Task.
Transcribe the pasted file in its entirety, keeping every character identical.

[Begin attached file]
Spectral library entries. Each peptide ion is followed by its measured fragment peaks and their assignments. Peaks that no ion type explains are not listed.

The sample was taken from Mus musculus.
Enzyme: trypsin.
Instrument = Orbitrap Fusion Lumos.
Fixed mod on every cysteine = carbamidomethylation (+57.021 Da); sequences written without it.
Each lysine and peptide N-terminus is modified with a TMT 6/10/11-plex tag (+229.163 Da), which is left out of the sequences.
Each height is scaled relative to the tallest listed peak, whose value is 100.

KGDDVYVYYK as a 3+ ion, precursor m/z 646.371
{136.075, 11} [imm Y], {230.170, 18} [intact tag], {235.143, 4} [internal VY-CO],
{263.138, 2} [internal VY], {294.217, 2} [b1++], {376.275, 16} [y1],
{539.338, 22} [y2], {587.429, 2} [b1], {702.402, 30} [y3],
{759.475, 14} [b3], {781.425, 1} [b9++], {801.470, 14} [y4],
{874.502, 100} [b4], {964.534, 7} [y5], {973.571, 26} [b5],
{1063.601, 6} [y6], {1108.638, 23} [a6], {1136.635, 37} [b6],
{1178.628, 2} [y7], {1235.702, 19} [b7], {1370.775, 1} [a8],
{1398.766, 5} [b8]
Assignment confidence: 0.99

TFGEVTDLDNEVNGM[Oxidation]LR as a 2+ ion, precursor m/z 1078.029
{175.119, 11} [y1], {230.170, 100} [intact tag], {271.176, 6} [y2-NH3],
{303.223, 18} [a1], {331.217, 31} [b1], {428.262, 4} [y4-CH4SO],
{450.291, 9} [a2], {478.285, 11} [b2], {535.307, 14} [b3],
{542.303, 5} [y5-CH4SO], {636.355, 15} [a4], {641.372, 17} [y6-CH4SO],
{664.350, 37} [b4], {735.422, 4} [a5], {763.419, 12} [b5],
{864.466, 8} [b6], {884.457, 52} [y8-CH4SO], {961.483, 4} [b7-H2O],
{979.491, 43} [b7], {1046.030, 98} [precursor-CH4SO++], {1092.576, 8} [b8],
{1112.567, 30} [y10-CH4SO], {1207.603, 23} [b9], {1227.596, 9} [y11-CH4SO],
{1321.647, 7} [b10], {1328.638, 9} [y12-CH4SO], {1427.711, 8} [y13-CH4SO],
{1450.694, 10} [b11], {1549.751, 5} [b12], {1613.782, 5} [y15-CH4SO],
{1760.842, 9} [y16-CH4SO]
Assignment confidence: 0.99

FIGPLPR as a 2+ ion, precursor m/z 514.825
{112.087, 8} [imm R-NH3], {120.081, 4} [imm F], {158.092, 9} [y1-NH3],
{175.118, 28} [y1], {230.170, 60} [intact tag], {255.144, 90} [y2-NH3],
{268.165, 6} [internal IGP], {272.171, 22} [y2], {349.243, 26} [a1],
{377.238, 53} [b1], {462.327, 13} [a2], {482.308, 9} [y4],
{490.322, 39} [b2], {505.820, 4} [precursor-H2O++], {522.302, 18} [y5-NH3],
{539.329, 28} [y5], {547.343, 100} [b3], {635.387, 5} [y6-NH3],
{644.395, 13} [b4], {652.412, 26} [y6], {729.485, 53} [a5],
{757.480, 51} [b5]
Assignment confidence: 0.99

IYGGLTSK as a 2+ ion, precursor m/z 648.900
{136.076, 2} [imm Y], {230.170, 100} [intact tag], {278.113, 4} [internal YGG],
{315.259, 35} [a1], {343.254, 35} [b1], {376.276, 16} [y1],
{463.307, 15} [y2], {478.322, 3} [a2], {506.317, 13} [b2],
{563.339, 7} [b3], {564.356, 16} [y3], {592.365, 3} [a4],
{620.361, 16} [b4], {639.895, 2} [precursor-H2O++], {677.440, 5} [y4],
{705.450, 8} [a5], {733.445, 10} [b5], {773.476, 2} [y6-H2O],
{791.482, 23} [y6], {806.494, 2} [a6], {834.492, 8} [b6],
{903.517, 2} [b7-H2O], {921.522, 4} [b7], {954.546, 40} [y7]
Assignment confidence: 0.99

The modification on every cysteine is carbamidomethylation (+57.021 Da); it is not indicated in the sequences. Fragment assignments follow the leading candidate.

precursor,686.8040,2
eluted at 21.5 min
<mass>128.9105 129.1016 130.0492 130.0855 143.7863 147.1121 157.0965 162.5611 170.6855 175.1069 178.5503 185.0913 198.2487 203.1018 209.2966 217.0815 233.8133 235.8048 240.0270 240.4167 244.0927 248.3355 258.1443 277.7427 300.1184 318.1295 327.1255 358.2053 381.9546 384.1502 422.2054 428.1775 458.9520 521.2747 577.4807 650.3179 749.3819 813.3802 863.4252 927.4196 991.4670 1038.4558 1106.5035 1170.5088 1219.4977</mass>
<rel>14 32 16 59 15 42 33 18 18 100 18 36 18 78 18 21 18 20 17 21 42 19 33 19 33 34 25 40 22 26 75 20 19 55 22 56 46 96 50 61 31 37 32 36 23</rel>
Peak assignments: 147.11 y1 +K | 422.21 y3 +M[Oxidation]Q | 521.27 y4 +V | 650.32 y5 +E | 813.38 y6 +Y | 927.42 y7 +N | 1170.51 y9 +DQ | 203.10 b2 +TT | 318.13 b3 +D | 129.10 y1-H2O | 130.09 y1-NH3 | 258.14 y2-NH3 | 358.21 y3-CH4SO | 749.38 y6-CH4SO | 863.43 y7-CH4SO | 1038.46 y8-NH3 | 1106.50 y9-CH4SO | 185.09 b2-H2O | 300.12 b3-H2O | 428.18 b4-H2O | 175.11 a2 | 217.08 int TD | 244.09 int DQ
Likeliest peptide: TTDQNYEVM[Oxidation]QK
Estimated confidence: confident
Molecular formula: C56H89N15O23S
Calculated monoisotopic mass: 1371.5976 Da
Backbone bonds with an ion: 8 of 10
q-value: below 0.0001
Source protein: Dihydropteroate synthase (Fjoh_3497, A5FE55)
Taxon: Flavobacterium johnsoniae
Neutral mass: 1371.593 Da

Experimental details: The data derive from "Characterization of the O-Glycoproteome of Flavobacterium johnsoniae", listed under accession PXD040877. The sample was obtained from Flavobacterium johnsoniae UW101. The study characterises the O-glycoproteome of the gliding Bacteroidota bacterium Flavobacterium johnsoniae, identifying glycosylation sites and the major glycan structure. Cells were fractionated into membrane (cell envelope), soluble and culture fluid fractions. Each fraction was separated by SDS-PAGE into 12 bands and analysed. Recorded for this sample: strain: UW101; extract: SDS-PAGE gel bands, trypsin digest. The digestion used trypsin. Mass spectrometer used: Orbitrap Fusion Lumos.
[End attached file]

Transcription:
Spectral library entries. Each peptide ion is followed by its measured fragment peaks and their assignments. Peaks that no ion type explains are not listed.

The sample was taken from Mus musculus.
Enzyme: trypsin.
Instrument = Orbitrap Fusion Lumos.
Fixed mod on every cysteine = carbamidomethylation (+57.021 Da); sequences written without it.
Each lysine and peptide N-terminus is modified with a TMT 6/10/11-plex tag (+229.163 Da), which is left out of the sequences.
Each height is scaled relative to the tallest listed peak, whose value is 100.

KGDDVYVYYK as a 3+ ion, precursor m/z 646.371
{136.075, 11} [imm Y], {230.170, 18} [intact tag], {235.143, 4} [internal VY-CO],
{263.138, 2} [internal VY], {294.217, 2} [b1++], {376.275, 16} [y1],
{539.338, 22} [y2], {587.429, 2} [b1], {702.402, 30} [y3],
{759.475, 14} [b3], {781.425, 1} [b9++], {801.470, 14} [y4],
{874.502, 100} [b4], {964.534, 7} [y5], {973.571, 26} [b5],
{1063.601, 6} [y6], {1108.638, 23} [a6], {1136.635, 37} [b6],
{1178.628, 2} [y7], {1235.702, 19} [b7], {1370.775, 1} [a8],
{1398.766, 5} [b8]
Assignment confidence: 0.99

TFGEVTDLDNEVNGM[Oxidation]LR as a 2+ ion, precursor m/z 1078.029
{175.119, 11} [y1], {230.170, 100} [intact tag], {271.176, 6} [y2-NH3],
{303.223, 18} [a1], {331.217, 31} [b1], {428.262, 4} [y4-CH4SO],
{450.291, 9} [a2], {478.285, 11} [b2], {535.307, 14} [b3],
{542.303, 5} [y5-CH4SO], {636.355, 15} [a4], {641.372, 17} [y6-CH4SO],
{664.350, 37} [b4], {735.422, 4} [a5], {763.419, 12} [b5],
{864.466, 8} [b6], {884.457, 52} [y8-CH4SO], {961.483, 4} [b7-H2O],
{979.491, 43} [b7], {1046.030, 98} [precursor-CH4SO++], {1092.576, 8} [b8],
{1112.567, 30} [y10-CH4SO], {1207.603, 23} [b9], {1227.596, 9} [y11-CH4SO],
{1321.647, 7} [b10], {1328.638, 9} [y12-CH4SO], {1427.711, 8} [y13-CH4SO],
{1450.694, 10} [b11], {1549.751, 5} [b12], {1613.782, 5} [y15-CH4SO],
{1760.842, 9} [y16-CH4SO]
Assignment confidence: 0.99

FIGPLPR as a 2+ ion, precursor m/z 514.825
{112.087, 8} [imm R-NH3], {120.081, 4} [imm F], {158.092, 9} [y1-NH3],
{175.118, 28} [y1], {230.170, 60} [intact tag], {255.144, 90} [y2-NH3],
{268.165, 6} [internal IGP], {272.171, 22} [y2], {349.243, 26} [a1],
{377.238, 53} [b1], {462.327, 13} [a2], {482.308, 9} [y4],
{490.322, 39} [b2], {505.820, 4} [precursor-H2O++], {522.302, 18} [y5-NH3],
{539.329, 28} [y5], {547.343, 100} [b3], {635.387, 5} [y6-NH3],
{644.395, 13} [b4], {652.412, 26} [y6], {729.485, 53} [a5],
{757.480, 51} [b5]
Assignment confidence: 0.99

IYGGLTSK as a 2+ ion, precursor m/z 648.900
{136.076, 2} [imm Y], {230.170, 100} [intact tag], {278.113, 4} [internal YGG],
{315.259, 35} [a1], {343.254, 35} [b1], {376.276, 16} [y1],
{463.307, 15} [y2], {478.322, 3} [a2], {506.317, 13} [b2],
{563.339, 7} [b3], {564.356, 16} [y3], {592.365, 3} [a4],
{620.361, 16} [b4], {639.895, 2} [precursor-H2O++], {677.440, 5} [y4],
{705.450, 8} [a5], {733.445, 10} [b5], {773.476, 2} [y6-H2O],
{791.482, 23} [y6], {806.494, 2} [a6], {834.492, 8} [b6],
{903.517, 2} [b7-H2O], {921.522, 4} [b7], {954.546, 40} [y7]
Assignment confidence: 0.99

The modification on every cysteine is carbamidomethylation (+57.021 Da); it is not indicated in the sequences. Fragment assignments follow the leading candidate.

precursor,686.8040,2
eluted at 21.5 min
<mass>128.9105 129.1016 130.0492 130.0855 143.7863 147.1121 157.0965 162.5611 170.6855 175.1069 178.5503 185.0913 198.2487 203.1018 209.2966 217.0815 233.8133 235.8048 240.0270 240.4167 244.0927 248.3355 258.1443 277.7427 300.1184 318.1295 327.1255 358.2053 381.9546 384.1502 422.2054 428.1775 458.9520 521.2747 577.4807 650.3179 749.3819 813.3802 863.4252 927.4196 991.4670 1038.4558 1106.5035 1170.5088 1219.4977</mass>
<rel>14 32 16 59 15 42 33 18 18 100 18 36 18 78 18 21 18 20 17 21 42 19 33 19 33 34 25 40 22 26 75 20 19 55 22 56 46 96 50 61 31 37 32 36 23</rel>
Peak assignments: 147.11 y1 +K | 422.21 y3 +M[Oxidation]Q | 521.27 y4 +V | 650.32 y5 +E | 813.38 y6 +Y | 927.42 y7 +N | 1170.51 y9 +DQ | 203.10 b2 +TT | 318.13 b3 +D | 129.10 y1-H2O | 130.09 y1-NH3 | 258.14 y2-NH3 | 358.21 y3-CH4SO | 749.38 y6-CH4SO | 863.43 y7-CH4SO | 1038.46 y8-NH3 | 1106.50 y9-CH4SO | 185.09 b2-H2O | 300.12 b3-H2O | 428.18 b4-H2O | 175.11 a2 | 217.08 int TD | 244.09 int DQ
Likeliest peptide: TTDQNYEVM[Oxidation]QK
Estimated confidence: confident
Molecular formula: C56H89N15O23S
Calculated monoisotopic mass: 1371.5976 Da
Backbone bonds with an ion: 8 of 10
q-value: below 0.0001
Source protein: Dihydropteroate synthase (Fjoh_3497, A5FE55)
Taxon: Flavobacterium johnsoniae
Neutral mass: 1371.593 Da

Experimental details: The data derive from "Characterization of the O-Glycoproteome of Flavobacterium johnsoniae", listed under accession PXD040877. The sample was obtained from Flavobacterium johnsoniae UW101. The study characterises the O-glycoproteome of the gliding Bacteroidota bacterium Flavobacterium johnsoniae, identifying glycosylation sites and the major glycan structure. Cells were fractionated into membrane (cell envelope), soluble and culture fluid fractions. Each fraction was separated by SDS-PAGE into 12 bands and analysed. Recorded for this sample: strain: UW101; extract: SDS-PAGE gel bands, trypsin digest. The digestion used trypsin. Mass spectrometer used: Orbitrap Fusion Lumos.